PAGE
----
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Sophomore Andrea Belluz Helps Make Animals Healthy


Andrea Belluz was not at her internship at Washington Boulevard Animal Hospital in Whittier for very long when she came face to face with both the poignant rewards and hard realities of working in the animal-care field. A seriously injured Chihuahua was brought in after being hit by a car. It did not look like it was long for the world. “The dog’s intestines were ruptured, and its owners were hysterical,” recalls Belluz. “While they were panicking, we got the dog on IVs and the doctors were eventually able to save it.”

Andrea also vividly remembers a less frantic experience — the first dog she saw euthanized. “The process was fast, but it was pretty hard for me.” Such is the dilemma for people who love animals and enter a profession to care for them and ease their suffering — many of the stories do not have happy endings.

But for Andrea, veterinary medicine is a calling she couldn’t ignore. Initially a business major at LMU, Andrea was not very excited about her choice. She realized she would be a lot happier studying an area she already loved. “Ever since I was a little girl, I liked animals,” she explains. “I used to read books about dog breeds just for fun. I had a little Barbie with a veterinarian kit. So I decided to try what I really want to do.”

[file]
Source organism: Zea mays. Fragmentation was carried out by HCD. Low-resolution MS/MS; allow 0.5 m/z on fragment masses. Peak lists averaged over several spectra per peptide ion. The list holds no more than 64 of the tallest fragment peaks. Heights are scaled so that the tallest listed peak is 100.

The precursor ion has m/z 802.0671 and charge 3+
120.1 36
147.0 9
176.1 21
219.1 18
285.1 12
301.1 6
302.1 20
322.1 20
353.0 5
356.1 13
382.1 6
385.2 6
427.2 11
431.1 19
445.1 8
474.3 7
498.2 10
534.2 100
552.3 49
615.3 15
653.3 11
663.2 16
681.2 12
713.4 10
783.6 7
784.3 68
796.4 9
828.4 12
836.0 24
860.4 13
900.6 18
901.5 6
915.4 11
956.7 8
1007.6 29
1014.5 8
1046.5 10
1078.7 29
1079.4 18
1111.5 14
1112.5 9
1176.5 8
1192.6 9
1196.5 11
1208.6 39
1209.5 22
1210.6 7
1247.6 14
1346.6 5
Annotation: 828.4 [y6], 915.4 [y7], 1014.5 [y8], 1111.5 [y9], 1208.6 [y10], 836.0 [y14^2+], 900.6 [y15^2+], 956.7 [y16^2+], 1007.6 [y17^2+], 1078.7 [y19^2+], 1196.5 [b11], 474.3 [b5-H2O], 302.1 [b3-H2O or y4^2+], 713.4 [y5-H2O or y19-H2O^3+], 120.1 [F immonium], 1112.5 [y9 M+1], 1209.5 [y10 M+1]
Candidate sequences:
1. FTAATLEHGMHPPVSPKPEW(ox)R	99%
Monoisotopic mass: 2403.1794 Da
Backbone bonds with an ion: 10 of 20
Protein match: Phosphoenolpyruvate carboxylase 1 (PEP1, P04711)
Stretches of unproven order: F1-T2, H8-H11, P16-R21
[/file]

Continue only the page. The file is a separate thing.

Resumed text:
Belluz now focuses her studies on biology — with a minor in business, for she plans to open her own veterinary facility some day. Following jobs at boarding kennels, her internship at the animal hospital provides valuable first-hand experience for Andrea on the technical side as well. Belluz helps the doctors with urinary and blood tests, restraining animals during checkups, and filling prescriptions, among other tasks.

“She’s done very well, and she’s learned fast,” says supervisor Mary Galindo, who works with Andrea on most weekends. “It’s not an easy job. We have a fast-paced hospital here, with five doctors, so it is constantly busy.”

And that suits Belluz just fine. “From the first moment I walked in here, it was hands-on training. I’m learning so much about the field. To be able to see the doctors diagnose things so quickly and then be able to fix them — that’s rewarding.” In fact, Andrea plans to continue her internship  into the summer and beyond. Good news for creatures, great and small.